Nobody Goes…to the Hall of Fame

In four decades of voting by the Baseball Writers’ Association of America, only once before has this happened. Out of the field of 37 candidates eligible for the Hall of Fame this year, the association selected exactly zero. That’s right, none. Not Bonds, Clemens or Sosa. Not Biggio, Piazza or Bagwell. Nobody.

This is somewhat understandable. After all, it’s pretty common for a player to not make the Hall on their first try and this particular class was tainted by a steroid scandal that put a dark cloud over baseball and over some of it’s greatest stars of the last 20 years.

But there’s something more going on here. At the end of the day, these writers have failed to agree on what really makes someone a great baseball player. In a game where statistics are everything and where writers like to make mention of how many hits a player has on Tuesdays in June in the rain, these writers are unable to quantify greatness.

It’s a tough thing to do, when you really think about it. Cal Ripken, Jr., a first-ballot inductee in 2007, had an incredible streak of 2,532 straight starts, but consistency alone doesn’t mean you’re a great player. Hall of Famer Hank Aaron hit over 30 home runs in 15 seasons, but homers alone won’t do it either (just ask Bonds and Sosa).

What makes a great baseball player, it seems, is some combination of consistency, skill, gamesmanship and character – the last of which has been the downfall of baseball greats like Joe Jackson and Pet Rose.

In life, too, our greatness is defined by our character. Accomplishments in business, art or other endeavors only get us so far. If you’re a scoundrel, people know it. If you’re selfish, they resent you, if you are cruel, they despise you. Climbing your way to the top by stepping on the throats of others doesn’t make you great.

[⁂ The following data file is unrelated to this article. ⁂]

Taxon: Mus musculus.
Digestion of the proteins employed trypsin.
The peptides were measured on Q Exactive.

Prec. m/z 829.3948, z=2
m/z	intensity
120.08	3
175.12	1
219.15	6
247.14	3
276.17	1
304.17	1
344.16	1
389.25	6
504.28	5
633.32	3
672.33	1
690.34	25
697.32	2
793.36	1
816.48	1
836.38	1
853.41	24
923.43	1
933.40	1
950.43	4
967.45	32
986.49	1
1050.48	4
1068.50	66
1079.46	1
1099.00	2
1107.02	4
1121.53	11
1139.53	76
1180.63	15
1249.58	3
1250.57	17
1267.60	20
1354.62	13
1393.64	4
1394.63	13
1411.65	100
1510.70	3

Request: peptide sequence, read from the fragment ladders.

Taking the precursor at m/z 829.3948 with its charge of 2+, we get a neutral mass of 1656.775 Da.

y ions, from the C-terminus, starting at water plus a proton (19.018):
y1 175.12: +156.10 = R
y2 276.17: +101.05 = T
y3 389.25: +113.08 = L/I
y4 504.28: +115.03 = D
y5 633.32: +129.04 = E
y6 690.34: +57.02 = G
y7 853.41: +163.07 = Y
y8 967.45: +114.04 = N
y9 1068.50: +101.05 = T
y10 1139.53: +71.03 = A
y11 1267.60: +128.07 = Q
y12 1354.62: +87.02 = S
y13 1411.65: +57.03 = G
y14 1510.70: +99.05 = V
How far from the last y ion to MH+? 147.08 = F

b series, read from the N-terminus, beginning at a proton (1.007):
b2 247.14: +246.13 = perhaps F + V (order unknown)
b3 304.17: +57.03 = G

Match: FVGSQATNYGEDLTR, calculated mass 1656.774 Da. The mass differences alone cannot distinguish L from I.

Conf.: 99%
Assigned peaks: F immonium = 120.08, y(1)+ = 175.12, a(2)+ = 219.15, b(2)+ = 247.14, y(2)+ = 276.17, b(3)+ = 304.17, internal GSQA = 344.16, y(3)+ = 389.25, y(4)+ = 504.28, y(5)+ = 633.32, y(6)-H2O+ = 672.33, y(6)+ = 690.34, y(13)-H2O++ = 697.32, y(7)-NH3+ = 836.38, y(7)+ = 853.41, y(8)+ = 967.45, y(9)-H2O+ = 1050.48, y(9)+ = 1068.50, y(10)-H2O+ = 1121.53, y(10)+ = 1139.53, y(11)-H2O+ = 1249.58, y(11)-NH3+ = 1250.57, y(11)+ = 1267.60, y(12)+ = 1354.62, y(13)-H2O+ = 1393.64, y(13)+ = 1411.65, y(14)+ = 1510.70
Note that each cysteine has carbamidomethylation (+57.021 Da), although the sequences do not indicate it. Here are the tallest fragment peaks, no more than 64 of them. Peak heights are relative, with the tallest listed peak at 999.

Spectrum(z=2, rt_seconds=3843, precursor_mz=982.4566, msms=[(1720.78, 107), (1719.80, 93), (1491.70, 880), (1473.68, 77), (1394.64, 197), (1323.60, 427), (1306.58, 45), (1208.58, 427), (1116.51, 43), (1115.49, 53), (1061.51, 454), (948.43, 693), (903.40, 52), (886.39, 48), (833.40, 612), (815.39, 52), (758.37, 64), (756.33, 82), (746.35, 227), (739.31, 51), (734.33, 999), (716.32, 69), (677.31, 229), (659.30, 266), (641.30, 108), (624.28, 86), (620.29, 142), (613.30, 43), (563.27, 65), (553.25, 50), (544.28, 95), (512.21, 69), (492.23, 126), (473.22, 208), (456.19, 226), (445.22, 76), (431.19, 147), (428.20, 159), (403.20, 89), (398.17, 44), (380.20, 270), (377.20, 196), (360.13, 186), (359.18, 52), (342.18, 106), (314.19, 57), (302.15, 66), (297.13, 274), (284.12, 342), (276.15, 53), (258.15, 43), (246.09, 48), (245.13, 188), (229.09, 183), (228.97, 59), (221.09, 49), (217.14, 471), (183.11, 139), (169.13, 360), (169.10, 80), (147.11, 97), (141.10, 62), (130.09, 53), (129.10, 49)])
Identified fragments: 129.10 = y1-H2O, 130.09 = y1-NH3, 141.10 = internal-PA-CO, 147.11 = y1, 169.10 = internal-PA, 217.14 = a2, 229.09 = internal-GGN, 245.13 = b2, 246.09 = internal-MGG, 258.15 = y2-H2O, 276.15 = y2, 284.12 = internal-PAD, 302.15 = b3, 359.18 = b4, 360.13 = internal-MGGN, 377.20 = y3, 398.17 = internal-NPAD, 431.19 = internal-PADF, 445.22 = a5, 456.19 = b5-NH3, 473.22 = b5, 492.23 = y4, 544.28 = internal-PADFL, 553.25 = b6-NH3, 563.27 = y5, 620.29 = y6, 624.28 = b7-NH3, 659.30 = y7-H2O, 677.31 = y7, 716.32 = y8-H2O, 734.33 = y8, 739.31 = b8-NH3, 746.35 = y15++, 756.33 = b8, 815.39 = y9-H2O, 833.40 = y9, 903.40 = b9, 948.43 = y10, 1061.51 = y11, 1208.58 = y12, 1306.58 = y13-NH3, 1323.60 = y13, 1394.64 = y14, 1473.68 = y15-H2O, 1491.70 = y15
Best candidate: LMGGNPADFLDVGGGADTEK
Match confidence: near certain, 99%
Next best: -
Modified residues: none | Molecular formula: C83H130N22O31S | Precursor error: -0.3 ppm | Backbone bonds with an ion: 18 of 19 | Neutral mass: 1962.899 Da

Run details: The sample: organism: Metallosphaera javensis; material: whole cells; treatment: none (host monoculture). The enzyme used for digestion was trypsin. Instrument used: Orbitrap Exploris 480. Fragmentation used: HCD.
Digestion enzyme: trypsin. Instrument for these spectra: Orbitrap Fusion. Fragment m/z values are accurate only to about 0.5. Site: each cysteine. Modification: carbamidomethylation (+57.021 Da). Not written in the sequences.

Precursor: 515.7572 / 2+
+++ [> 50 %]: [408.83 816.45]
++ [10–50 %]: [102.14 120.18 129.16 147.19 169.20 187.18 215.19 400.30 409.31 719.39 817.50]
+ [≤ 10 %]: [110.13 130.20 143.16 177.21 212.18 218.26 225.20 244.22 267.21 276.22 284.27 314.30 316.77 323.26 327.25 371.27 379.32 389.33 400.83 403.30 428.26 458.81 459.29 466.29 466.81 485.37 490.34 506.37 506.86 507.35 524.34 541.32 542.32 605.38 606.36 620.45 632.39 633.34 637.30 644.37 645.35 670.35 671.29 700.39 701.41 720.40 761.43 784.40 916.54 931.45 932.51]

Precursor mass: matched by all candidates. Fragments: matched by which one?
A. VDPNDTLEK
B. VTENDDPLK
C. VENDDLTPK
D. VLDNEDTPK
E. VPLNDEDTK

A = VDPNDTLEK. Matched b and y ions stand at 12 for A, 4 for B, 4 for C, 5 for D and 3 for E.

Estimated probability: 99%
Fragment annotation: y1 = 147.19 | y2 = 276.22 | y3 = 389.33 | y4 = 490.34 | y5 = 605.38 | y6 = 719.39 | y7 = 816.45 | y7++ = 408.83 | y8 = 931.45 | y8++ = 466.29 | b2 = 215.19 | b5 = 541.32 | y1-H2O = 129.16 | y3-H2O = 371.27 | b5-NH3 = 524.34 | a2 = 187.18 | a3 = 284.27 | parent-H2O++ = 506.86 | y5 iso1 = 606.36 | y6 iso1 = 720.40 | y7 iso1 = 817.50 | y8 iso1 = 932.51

Jesus actually had a definition of greatness that he shared with his closest followers. If you want to be great, he said, become a servant. If you want to be important, humble yourself. But far from suggesting that you should not try to be great, Jesus suggested that this was truly the path to greatness. In other words, the most selfish thing you can do is to be selfless.

This is just another one of Jesus’ sometimes confusing teachings which, if you really examine it closely, makes incredible sense. If we live in a self-serving world, then the best way to get people to like you is to do something that feeds their self-serving personality. Serve the person whose admiration you desire and that admiration is almost sure to come. Try to one-up them and they will spend their time trying to defeat you – to squash you like a bug.

Perhaps next year’s Hall of Fame candidates will take Jesus’ words to heart. Perhaps they’ll go up to Cooperstown and polish the brass railings at the hall. A little humility in baseball might be appreciated.